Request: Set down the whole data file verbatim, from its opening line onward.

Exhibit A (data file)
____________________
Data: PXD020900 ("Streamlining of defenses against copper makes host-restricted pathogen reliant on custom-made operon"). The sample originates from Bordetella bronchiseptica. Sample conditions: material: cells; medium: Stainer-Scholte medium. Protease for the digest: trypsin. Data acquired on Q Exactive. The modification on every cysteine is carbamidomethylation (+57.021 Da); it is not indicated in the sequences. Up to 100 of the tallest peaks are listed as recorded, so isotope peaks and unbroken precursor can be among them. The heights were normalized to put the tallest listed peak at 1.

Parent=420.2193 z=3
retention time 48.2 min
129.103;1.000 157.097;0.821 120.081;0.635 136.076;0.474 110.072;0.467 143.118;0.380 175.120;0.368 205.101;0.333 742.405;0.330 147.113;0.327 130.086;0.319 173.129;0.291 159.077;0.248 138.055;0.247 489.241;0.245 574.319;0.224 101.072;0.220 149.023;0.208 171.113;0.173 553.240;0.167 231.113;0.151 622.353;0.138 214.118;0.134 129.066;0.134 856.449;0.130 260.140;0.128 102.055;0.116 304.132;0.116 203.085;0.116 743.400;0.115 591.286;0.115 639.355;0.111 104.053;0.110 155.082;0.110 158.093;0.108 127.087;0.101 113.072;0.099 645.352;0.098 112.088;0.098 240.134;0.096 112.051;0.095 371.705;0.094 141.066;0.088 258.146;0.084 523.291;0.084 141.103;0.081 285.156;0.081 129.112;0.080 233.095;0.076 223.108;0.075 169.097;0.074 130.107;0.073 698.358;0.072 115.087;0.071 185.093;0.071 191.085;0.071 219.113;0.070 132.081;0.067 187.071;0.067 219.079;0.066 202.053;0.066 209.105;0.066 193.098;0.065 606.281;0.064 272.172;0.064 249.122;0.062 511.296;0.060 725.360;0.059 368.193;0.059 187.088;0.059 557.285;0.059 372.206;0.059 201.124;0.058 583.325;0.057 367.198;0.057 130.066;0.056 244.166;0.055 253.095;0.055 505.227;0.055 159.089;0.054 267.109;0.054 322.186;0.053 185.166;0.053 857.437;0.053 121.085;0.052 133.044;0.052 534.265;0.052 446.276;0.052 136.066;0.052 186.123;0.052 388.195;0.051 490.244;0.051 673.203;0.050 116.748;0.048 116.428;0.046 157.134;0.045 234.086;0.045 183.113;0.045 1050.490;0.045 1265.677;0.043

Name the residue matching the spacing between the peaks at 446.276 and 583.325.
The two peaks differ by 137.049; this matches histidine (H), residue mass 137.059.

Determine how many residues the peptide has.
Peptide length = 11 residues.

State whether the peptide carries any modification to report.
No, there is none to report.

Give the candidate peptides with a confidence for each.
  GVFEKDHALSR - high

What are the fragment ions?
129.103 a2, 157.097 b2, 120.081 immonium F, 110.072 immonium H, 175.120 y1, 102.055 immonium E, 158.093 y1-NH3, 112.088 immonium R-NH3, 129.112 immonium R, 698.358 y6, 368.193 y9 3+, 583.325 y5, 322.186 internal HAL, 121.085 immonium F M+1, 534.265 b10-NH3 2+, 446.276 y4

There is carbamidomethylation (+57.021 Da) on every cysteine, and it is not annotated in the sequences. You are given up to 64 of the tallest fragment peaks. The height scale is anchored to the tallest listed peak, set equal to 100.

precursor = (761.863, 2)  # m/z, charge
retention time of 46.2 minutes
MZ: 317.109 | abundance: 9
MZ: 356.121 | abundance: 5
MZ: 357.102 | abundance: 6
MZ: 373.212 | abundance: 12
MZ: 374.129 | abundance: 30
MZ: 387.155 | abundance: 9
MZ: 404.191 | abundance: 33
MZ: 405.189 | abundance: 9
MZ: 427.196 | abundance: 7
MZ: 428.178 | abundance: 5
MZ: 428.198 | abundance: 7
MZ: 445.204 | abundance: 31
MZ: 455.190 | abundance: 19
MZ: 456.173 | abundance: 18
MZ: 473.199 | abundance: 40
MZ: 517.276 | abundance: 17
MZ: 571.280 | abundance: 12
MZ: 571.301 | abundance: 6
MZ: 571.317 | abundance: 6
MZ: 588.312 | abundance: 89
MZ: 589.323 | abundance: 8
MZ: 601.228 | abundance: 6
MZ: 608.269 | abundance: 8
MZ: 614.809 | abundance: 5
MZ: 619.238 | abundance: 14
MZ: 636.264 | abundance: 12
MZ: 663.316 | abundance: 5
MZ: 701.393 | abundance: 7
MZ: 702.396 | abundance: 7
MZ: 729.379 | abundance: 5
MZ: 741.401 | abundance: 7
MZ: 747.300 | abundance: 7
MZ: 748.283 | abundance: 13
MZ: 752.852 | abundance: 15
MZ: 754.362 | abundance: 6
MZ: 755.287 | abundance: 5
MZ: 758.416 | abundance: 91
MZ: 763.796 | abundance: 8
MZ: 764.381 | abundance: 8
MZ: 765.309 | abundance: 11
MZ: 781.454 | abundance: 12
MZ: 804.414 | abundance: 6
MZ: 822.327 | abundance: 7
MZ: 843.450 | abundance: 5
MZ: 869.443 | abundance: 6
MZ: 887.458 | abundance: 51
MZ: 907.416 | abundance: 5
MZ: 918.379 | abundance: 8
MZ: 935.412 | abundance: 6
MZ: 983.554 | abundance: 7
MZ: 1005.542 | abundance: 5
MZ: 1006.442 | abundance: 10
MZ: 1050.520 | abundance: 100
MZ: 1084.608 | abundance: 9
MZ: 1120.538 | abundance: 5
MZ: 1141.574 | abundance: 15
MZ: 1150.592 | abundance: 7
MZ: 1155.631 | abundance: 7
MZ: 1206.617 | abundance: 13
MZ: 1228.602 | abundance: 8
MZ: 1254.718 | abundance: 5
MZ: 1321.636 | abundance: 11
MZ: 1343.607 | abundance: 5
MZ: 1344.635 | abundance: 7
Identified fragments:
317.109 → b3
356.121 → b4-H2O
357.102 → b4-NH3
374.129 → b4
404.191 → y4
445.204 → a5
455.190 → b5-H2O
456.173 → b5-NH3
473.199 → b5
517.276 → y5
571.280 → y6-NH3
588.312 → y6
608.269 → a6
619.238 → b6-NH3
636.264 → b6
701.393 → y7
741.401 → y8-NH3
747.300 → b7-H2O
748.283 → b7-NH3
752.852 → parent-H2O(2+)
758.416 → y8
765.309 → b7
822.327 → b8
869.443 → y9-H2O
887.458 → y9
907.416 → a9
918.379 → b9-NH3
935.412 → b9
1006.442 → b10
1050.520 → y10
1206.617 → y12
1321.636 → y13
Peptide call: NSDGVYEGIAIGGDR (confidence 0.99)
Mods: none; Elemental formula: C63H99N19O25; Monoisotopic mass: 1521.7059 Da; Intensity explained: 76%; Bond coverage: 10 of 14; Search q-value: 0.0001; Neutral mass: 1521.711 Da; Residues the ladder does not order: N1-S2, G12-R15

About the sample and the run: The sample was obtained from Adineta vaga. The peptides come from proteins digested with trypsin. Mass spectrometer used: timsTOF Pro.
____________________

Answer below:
Data: PXD020900 ("Streamlining of defenses against copper makes host-restricted pathogen reliant on custom-made operon"). The sample originates from Bordetella bronchiseptica. Sample conditions: material: cells; medium: Stainer-Scholte medium. Protease for the digest: trypsin. Data acquired on Q Exactive. The modification on every cysteine is carbamidomethylation (+57.021 Da); it is not indicated in the sequences. Up to 100 of the tallest peaks are listed as recorded, so isotope peaks and unbroken precursor can be among them. The heights were normalized to put the tallest listed peak at 1.

Parent=420.2193 z=3
retention time 48.2 min
129.103;1.000 157.097;0.821 120.081;0.635 136.076;0.474 110.072;0.467 143.118;0.380 175.120;0.368 205.101;0.333 742.405;0.330 147.113;0.327 130.086;0.319 173.129;0.291 159.077;0.248 138.055;0.247 489.241;0.245 574.319;0.224 101.072;0.220 149.023;0.208 171.113;0.173 553.240;0.167 231.113;0.151 622.353;0.138 214.118;0.134 129.066;0.134 856.449;0.130 260.140;0.128 102.055;0.116 304.132;0.116 203.085;0.116 743.400;0.115 591.286;0.115 639.355;0.111 104.053;0.110 155.082;0.110 158.093;0.108 127.087;0.101 113.072;0.099 645.352;0.098 112.088;0.098 240.134;0.096 112.051;0.095 371.705;0.094 141.066;0.088 258.146;0.084 523.291;0.084 141.103;0.081 285.156;0.081 129.112;0.080 233.095;0.076 223.108;0.075 169.097;0.074 130.107;0.073 698.358;0.072 115.087;0.071 185.093;0.071 191.085;0.071 219.113;0.070 132.081;0.067 187.071;0.067 219.079;0.066 202.053;0.066 209.105;0.066 193.098;0.065 606.281;0.064 272.172;0.064 249.122;0.062 511.296;0.060 725.360;0.059 368.193;0.059 187.088;0.059 557.285;0.059 372.206;0.059 201.124;0.058 583.325;0.057 367.198;0.057 130.066;0.056 244.166;0.055 253.095;0.055 505.227;0.055 159.089;0.054 267.109;0.054 322.186;0.053 185.166;0.053 857.437;0.053 121.085;0.052 133.044;0.052 534.265;0.052 446.276;0.052 136.066;0.052 186.123;0.052 388.195;0.051 490.244;0.051 673.203;0.050 116.748;0.048 116.428;0.046 157.134;0.045 234.086;0.045 183.113;0.045 1050.490;0.045 1265.677;0.043

Name the residue matching the spacing between the peaks at 446.276 and 583.325.
The two peaks differ by 137.049; this matches histidine (H), residue mass 137.059.

Determine how many residues the peptide has.
Peptide length = 11 residues.

State whether the peptide carries any modification to report.
No, there is none to report.

Give the candidate peptides with a confidence for each.
  GVFEKDHALSR - high

What are the fragment ions?
129.103 a2, 157.097 b2, 120.081 immonium F, 110.072 immonium H, 175.120 y1, 102.055 immonium E, 158.093 y1-NH3, 112.088 immonium R-NH3, 129.112 immonium R, 698.358 y6, 368.193 y9 3+, 583.325 y5, 322.186 internal HAL, 121.085 immonium F M+1, 534.265 b10-NH3 2+, 446.276 y4

There is carbamidomethylation (+57.021 Da) on every cysteine, and it is not annotated in the sequences. You are given up to 64 of the tallest fragment peaks. The height scale is anchored to the tallest listed peak, set equal to 100.

precursor = (761.863, 2)  # m/z, charge
retention time of 46.2 minutes
MZ: 317.109 | abundance: 9
MZ: 356.121 | abundance: 5
MZ: 357.102 | abundance: 6
MZ: 373.212 | abundance: 12
MZ: 374.129 | abundance: 30
MZ: 387.155 | abundance: 9
MZ: 404.191 | abundance: 33
MZ: 405.189 | abundance: 9
MZ: 427.196 | abundance: 7
MZ: 428.178 | abundance: 5
MZ: 428.198 | abundance: 7
MZ: 445.204 | abundance: 31
MZ: 455.190 | abundance: 19
MZ: 456.173 | abundance: 18
MZ: 473.199 | abundance: 40
MZ: 517.276 | abundance: 17
MZ: 571.280 | abundance: 12
MZ: 571.301 | abundance: 6
MZ: 571.317 | abundance: 6
MZ: 588.312 | abundance: 89
MZ: 589.323 | abundance: 8
MZ: 601.228 | abundance: 6
MZ: 608.269 | abundance: 8
MZ: 614.809 | abundance: 5
MZ: 619.238 | abundance: 14
MZ: 636.264 | abundance: 12
MZ: 663.316 | abundance: 5
MZ: 701.393 | abundance: 7
MZ: 702.396 | abundance: 7
MZ: 729.379 | abundance: 5
MZ: 741.401 | abundance: 7
MZ: 747.300 | abundance: 7
MZ: 748.283 | abundance: 13
MZ: 752.852 | abundance: 15
MZ: 754.362 | abundance: 6
MZ: 755.287 | abundance: 5
MZ: 758.416 | abundance: 91
MZ: 763.796 | abundance: 8
MZ: 764.381 | abundance: 8
MZ: 765.309 | abundance: 11
MZ: 781.454 | abundance: 12
MZ: 804.414 | abundance: 6
MZ: 822.327 | abundance: 7
MZ: 843.450 | abundance: 5
MZ: 869.443 | abundance: 6
MZ: 887.458 | abundance: 51
MZ: 907.416 | abundance: 5
MZ: 918.379 | abundance: 8
MZ: 935.412 | abundance: 6
MZ: 983.554 | abundance: 7
MZ: 1005.542 | abundance: 5
MZ: 1006.442 | abundance: 10
MZ: 1050.520 | abundance: 100
MZ: 1084.608 | abundance: 9
MZ: 1120.538 | abundance: 5
MZ: 1141.574 | abundance: 15
MZ: 1150.592 | abundance: 7
MZ: 1155.631 | abundance: 7
MZ: 1206.617 | abundance: 13
MZ: 1228.602 | abundance: 8
MZ: 1254.718 | abundance: 5
MZ: 1321.636 | abundance: 11
MZ: 1343.607 | abundance: 5
MZ: 1344.635 | abundance: 7
Identified fragments:
317.109 → b3
356.121 → b4-H2O
357.102 → b4-NH3
374.129 → b4
404.191 → y4
445.204 → a5
455.190 → b5-H2O
456.173 → b5-NH3
473.199 → b5
517.276 → y5
571.280 → y6-NH3
588.312 → y6
608.269 → a6
619.238 → b6-NH3
636.264 → b6
701.393 → y7
741.401 → y8-NH3
747.300 → b7-H2O
748.283 → b7-NH3
752.852 → parent-H2O(2+)
758.416 → y8
765.309 → b7
822.327 → b8
869.443 → y9-H2O
887.458 → y9
907.416 → a9
918.379 → b9-NH3
935.412 → b9
1006.442 → b10
1050.520 → y10
1206.617 → y12
1321.636 → y13
Peptide call: NSDGVYEGIAIGGDR (confidence 0.99)
Mods: none; Elemental formula: C63H99N19O25; Monoisotopic mass: 1521.7059 Da; Intensity explained: 76%; Bond coverage: 10 of 14; Search q-value: 0.0001; Neutral mass: 1521.711 Da; Residues the ladder does not order: N1-S2, G12-R15

About the sample and the run: The sample was obtained from Adineta vaga. The peptides come from proteins digested with trypsin. Mass spectrometer used: timsTOF Pro.